Few pop artists in history transcend the boundaries of the industry and create their own powerful narrative that reshapes music as a whole, but Beyoncé makes it look effortless. She has been topping charts and wowing fans for around two decades now, but I’d argue that ever since her self-titled album in 2013, she has reached another level of artistic vision unlike any other major pop artist. Lemonade is arguably one of the best pop albums of this century and Homecoming is easily the best concert film in recent memory (I will argue for both of those). She returns to her recent tradition of visual albums with Black is King, a film realization of her companion album to Disney’s The Lion King remake. This record, titled The Gift, took the Hollywood-ized African themes of The Lion King and applied it to the modern Black experience. Black is King is an expansion of this concept, and it creates a visual world that follows the story of the Disney classic while also expressing a much more stimulating narrative of empowerment.
Black is King is yet another example of Beyoncé’s songwriting expertise, while also showcasing the amount of visual perfection she demands with each project. While this is never as coherent or as iconic as Lemonade or Homecoming for me, it provides more than enough content for Beyoncé fans to be busy interpreting for the next year. Nearly every set and image is some kind of symbolism or representation of Black culture in the eyes of Queen B. The amount of thought put into this project is immeasurable, and it must have taken years to conceptualize. All of Beyoncé’s recent visual projects have these qualities to them, and as long as this level of technical mastery drips off of her work, she will continue to be at the top of the A-list.
When it comes to a straightforward narrative, Black is King is a bit lacking, but purposefully so. Those who are looking for a powerful story or an immaculate plot will be disappointed and are probably better off watching another, less imagery-based film. Anyone who hasn’t been a fan of Beyoncé in the past will by no means be converted; she is not achieving anything here that is completely different from her other visual albums. However, with the right audience, this film is an expansion on her previous work and presents a specifically Black vision in a clearer fashion. She uplifts popular Nigerian musicians whose work, in my opinion, has gone unrecognized in America (Wizkid, Burna Boy, Mr Eazi). There are also appearances from popular musicians (Pharrell Williams, Jay Z, Jessie Reyez) and celebrities (Lupita Nyong’o, Kelly Rowland) that are peppered throughout.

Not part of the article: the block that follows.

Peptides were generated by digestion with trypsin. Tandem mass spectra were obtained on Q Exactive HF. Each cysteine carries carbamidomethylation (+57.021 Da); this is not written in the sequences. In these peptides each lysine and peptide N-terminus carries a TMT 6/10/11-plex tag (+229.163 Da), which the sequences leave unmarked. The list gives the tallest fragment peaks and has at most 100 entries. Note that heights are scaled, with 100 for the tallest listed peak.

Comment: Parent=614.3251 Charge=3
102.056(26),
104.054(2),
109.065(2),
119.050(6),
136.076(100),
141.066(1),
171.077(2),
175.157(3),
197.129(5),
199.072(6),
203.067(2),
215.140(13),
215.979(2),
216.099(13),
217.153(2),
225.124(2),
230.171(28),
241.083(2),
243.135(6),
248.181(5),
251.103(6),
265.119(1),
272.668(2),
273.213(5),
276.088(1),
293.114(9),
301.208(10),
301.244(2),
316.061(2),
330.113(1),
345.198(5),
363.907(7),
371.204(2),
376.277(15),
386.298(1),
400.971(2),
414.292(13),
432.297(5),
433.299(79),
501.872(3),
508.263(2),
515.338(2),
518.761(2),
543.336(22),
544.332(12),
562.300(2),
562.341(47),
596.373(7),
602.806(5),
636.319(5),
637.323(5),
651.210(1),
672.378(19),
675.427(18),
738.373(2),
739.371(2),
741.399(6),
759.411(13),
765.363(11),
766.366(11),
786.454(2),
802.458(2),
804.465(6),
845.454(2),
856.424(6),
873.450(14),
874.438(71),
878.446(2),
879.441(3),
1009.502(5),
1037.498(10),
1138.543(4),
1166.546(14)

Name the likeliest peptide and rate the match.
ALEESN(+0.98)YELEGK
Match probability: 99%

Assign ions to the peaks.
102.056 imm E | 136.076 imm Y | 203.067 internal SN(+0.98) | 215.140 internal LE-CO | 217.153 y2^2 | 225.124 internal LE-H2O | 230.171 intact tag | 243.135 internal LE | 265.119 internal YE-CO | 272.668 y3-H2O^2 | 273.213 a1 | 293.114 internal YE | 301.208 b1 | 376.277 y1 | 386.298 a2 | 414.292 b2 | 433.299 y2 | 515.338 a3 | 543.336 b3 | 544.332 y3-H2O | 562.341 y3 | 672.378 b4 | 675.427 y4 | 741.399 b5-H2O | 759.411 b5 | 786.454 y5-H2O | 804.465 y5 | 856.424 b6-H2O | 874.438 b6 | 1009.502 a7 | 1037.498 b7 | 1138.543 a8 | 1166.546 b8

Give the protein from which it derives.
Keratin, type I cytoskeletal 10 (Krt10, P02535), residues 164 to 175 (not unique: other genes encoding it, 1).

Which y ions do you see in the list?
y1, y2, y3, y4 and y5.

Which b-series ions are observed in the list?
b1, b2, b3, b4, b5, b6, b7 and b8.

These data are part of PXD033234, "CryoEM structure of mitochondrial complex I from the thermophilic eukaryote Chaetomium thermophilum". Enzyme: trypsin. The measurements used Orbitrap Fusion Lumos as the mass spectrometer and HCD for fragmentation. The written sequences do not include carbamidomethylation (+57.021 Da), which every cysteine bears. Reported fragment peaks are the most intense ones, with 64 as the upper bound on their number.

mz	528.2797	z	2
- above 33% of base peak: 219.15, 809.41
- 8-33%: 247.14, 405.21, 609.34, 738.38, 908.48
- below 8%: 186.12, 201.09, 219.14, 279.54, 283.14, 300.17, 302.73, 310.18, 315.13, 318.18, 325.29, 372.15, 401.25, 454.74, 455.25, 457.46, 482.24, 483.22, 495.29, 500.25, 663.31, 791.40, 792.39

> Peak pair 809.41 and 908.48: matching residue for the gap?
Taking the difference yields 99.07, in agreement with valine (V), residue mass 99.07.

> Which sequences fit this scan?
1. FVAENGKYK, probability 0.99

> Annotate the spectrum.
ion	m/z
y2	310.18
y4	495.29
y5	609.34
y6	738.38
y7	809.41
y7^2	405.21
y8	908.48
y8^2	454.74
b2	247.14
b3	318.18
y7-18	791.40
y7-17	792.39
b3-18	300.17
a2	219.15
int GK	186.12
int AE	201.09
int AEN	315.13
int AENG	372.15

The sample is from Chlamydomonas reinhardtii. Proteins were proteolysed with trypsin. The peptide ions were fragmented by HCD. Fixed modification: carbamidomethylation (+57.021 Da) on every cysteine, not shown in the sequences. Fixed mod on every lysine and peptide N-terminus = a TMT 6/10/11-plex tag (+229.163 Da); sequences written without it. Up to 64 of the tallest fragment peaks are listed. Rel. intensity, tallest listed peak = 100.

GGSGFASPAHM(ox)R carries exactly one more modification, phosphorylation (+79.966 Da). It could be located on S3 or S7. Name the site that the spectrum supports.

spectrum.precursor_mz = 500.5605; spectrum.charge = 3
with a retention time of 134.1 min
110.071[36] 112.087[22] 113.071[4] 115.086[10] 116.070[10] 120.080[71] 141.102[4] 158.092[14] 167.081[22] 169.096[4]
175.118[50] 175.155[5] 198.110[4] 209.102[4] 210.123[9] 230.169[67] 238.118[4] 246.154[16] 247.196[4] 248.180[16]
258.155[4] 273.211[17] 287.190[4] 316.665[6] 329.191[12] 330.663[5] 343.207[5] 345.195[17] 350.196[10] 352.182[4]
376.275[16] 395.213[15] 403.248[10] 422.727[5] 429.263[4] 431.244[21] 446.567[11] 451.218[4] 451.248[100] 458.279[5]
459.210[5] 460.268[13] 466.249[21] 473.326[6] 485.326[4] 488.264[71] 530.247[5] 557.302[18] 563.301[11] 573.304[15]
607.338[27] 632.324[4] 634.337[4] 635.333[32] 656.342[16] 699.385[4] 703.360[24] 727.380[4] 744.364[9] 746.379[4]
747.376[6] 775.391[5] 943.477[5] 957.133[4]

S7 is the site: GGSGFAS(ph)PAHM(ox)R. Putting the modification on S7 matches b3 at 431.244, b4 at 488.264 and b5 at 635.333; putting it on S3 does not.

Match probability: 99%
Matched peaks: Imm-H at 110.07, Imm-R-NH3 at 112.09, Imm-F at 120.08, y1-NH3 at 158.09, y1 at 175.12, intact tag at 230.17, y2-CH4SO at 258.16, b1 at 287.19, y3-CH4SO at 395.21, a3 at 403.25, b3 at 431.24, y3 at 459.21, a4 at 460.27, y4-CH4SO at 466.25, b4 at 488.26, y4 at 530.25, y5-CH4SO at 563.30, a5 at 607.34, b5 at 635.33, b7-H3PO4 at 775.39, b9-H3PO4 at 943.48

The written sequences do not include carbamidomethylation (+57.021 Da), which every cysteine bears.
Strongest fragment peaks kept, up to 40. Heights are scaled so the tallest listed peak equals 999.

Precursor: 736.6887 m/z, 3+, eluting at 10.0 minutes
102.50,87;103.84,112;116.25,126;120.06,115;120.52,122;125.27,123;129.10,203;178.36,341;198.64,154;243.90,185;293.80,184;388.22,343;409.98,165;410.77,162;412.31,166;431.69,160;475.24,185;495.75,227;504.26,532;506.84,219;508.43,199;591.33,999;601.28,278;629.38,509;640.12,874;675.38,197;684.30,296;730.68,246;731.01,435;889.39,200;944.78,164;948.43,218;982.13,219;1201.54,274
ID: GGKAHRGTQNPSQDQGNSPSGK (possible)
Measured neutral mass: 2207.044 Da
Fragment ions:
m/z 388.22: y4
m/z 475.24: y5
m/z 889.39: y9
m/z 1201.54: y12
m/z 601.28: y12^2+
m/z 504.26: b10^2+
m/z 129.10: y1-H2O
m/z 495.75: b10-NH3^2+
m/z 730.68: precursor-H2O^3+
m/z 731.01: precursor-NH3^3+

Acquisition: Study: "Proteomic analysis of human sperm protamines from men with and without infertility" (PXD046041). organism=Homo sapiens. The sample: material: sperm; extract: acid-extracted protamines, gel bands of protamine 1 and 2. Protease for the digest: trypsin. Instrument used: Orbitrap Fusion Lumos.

One of the best aspects of Black is King, besides the fantastic music, is the costume design. From the very first song (“Bigger”) to the last (“Spirit”) every single outfit is gorgeous and fits in with the aesthetic of the songs beautifully. One of the most visually stunning moments arrives near the end of “Mood 4 Eva,” where Beyoncé recreates patterns used by Esther Williams in MGM films of the 40s and 50s in a pool behind a mansion. The choreography is reliably excellent and the amount of bright primary colors used in this sequence create a feast for the eyes. The costume design is by Zerina Akers, a beautiful designer that deserves far more IMDb credits than she currently has.
Along with the costumes, the dazzling cinematography adds to all other aspects of the movie and fits the connotations of each song. The standout scene from the three cinematographers credited (Michael Fernandez, Santiago Gonzalez, Ryan Marie Helfant) is during “Keys to the Kingdom,” which features a neon-lit trip to the club. For a pop musician, Beyoncé sure knows her way around filmmaking, given she also co-directs the movie along with performing in it.
While this isn’t a review for The Gift, the fantastic music cannot go without mentioning. The lyrics are meaningful and passionate, with the African music influences in many songs speaking volumes. Some of the best songs will make residence in your head for some time, such as “Brown Skin Girl,” a song that should be heard by every single woman of color who is pondering their validity and importance in today’s climate. Furthermore, the best parts of this movie have everything to do with the message Beyoncé expresses and not with the constant callbacks to The Lion King. Disney clearly wants to stamp their name all over this, but the imagery and themes are far more interesting than anything offered by the mediocre Lion King remake, so the frequent quotations can sometimes distract from the talent.
Black is King is yet another fantastic Beyoncé production regardless. It will give fans everything they could possibly ask for and give critics something more to analyze for the near future. This is similar to Hamilton in that Disney Plus is lucky to have their name printed across the poster, for this will bring them plenty of viewership and acclaim. So far, Hamilton, The Mandalorian and Black is King have made the streaming service worth the price of admission, and hopefully future projects will continue this upward trajectory. While this visual album won’t be for everybody, it more than succeeds with the target audience. Beyoncé continues to slay, and this will be another highlight in her packed catalogue.
I give Black is King an A-.